Auggie Pullman is 10. He’s about to start fifth grade after being homeschooled, and he’s more than a little nervous: “I know I’m not an ordinary ten-year-old kid. I mean, sure, I do ordinary things. … And I feel ordinary. Inside. But I know ordinary kids don’t make other ordinary kids run away screaming in playgrounds. I know ordinary kids don’t get stared at wherever they go.” Born with a genetic facial deformity, Auggie has survived 27 operations since he was born. “I won’t describe what I look like. Whatever you’re thinking, it’s probably worse.”
In a world where being even a little different can cause a lot of heartbreak, Auggie’s entry into a New York City private middle school is a shocker – for both him and everyone around him. Wonder follows Auggie through his public debut as he navigates beyond his comfort zone, finding new friends and allies, experiencing an independence he (nor his family) dreamed of, and learning who to trust and who to let go. [The NON-Wonder Award, by the way, unquestionably goes to a wealthy parent (who is vice president of the school board, no less) who Photoshops Auggie out of the class picture and even shares it with other parents!]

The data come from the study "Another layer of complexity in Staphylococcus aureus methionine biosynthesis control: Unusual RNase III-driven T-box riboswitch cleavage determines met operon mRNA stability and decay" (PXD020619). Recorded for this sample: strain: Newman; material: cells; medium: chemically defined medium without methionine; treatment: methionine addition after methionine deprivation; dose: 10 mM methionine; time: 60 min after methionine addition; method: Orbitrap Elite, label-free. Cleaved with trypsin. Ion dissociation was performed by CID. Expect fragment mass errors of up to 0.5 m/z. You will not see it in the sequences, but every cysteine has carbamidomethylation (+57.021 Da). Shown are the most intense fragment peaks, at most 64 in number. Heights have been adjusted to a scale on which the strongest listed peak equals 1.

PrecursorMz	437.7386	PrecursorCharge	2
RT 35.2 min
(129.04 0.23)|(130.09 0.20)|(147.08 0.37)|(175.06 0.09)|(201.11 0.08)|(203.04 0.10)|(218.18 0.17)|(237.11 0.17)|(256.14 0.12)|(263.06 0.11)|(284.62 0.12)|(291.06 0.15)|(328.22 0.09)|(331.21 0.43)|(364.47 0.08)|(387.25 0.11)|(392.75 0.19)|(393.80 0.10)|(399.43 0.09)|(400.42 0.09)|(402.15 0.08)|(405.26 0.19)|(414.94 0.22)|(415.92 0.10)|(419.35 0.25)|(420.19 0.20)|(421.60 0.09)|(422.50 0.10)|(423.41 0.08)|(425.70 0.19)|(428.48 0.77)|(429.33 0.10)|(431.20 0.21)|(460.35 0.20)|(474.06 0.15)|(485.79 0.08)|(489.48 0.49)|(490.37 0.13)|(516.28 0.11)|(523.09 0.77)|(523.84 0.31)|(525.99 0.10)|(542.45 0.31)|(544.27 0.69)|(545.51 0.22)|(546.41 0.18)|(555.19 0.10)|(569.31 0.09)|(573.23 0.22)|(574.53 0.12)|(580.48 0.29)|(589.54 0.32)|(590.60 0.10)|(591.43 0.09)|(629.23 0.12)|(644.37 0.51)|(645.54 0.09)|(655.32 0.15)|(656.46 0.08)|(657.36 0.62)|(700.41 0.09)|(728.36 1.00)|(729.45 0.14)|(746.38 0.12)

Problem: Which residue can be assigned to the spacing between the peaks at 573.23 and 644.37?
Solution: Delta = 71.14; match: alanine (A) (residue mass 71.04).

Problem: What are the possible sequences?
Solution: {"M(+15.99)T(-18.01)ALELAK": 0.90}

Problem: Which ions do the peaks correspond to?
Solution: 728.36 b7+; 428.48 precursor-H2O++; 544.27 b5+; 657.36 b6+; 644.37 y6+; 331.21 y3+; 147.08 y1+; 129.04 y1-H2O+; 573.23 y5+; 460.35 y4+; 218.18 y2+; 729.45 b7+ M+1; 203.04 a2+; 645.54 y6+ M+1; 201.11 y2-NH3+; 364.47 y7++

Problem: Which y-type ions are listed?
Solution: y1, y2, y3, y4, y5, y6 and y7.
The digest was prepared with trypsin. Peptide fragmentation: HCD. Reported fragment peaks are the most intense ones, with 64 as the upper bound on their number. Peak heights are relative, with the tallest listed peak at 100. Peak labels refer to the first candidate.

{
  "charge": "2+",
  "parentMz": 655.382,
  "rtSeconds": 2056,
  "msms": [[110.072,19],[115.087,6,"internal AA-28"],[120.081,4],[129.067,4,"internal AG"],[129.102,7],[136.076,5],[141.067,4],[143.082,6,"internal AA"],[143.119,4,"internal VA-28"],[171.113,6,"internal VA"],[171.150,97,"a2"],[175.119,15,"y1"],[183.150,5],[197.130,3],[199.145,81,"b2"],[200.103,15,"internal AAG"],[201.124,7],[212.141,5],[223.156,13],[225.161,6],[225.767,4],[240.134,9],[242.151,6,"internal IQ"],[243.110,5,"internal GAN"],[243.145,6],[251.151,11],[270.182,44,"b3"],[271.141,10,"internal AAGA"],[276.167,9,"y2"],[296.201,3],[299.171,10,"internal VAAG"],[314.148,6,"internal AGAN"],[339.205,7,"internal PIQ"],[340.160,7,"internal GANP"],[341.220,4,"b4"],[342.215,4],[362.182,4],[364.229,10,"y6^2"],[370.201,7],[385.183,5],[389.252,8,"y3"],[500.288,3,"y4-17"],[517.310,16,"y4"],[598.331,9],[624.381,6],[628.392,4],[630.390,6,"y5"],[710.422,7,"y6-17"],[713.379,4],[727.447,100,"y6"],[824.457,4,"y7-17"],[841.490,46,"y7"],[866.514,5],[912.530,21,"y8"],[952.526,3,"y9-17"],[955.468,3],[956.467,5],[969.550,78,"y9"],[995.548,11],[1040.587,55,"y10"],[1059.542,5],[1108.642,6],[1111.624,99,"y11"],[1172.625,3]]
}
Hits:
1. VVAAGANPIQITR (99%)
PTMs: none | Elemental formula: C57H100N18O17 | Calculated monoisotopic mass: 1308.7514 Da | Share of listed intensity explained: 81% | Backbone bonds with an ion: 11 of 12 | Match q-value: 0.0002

R.J. Palacio enhances Auggie’s story with multiple points of view – his friends, his sister, his sister’s new boyfriend, his sister’s ex-best friend even! – to create a richly detailed, utterly believable record of one extraordinary boy’s one unforgettable year. Note to parents: don’t read (or listen, as I did – so convincingly narrated by Diana Steele, Nick Podehl, and Kate Rudd) in crowded places, unless you’re okay with being an exhibitionist (pack Kleenex!).
Tidbit: So even though Wonder practically debuted on the bestseller lists, I actually heard about it as book news – that is, it made book headlines as a kiddie-to-adult crossover hit, much like Mark Haddon’s fabulous The Curious Incident of the Dog in the Night-Time (to which Wonder is constantly being compared), and other no-age-limit contemporary classics like Markus Zusak’s The Book Thief (oh, be still my heart!) and John Boyne’s The Boy in the Striped Pajamas (holy moly!). In the U.K., Wonder (which debuted in the U.S. in February) hit shelves with two different covers, two different pub dates: the younger edition in March, the adult earlier this month! Uncommon publishing news indeed.
Tibit2: R.J. Palacio is actually pseudonym. Am I supposed to reveal that? Since the information is google-able, I guess I can share: Raquel Jaramillo. This is her fiction debut, but she’s had a long publishing history with Henry Holt and Workman, too. All that literary experience certainly paid off big-time, most especially for us lucky readers. WOWOWOW!
Readers: Middle Grade, Young Adult, Adult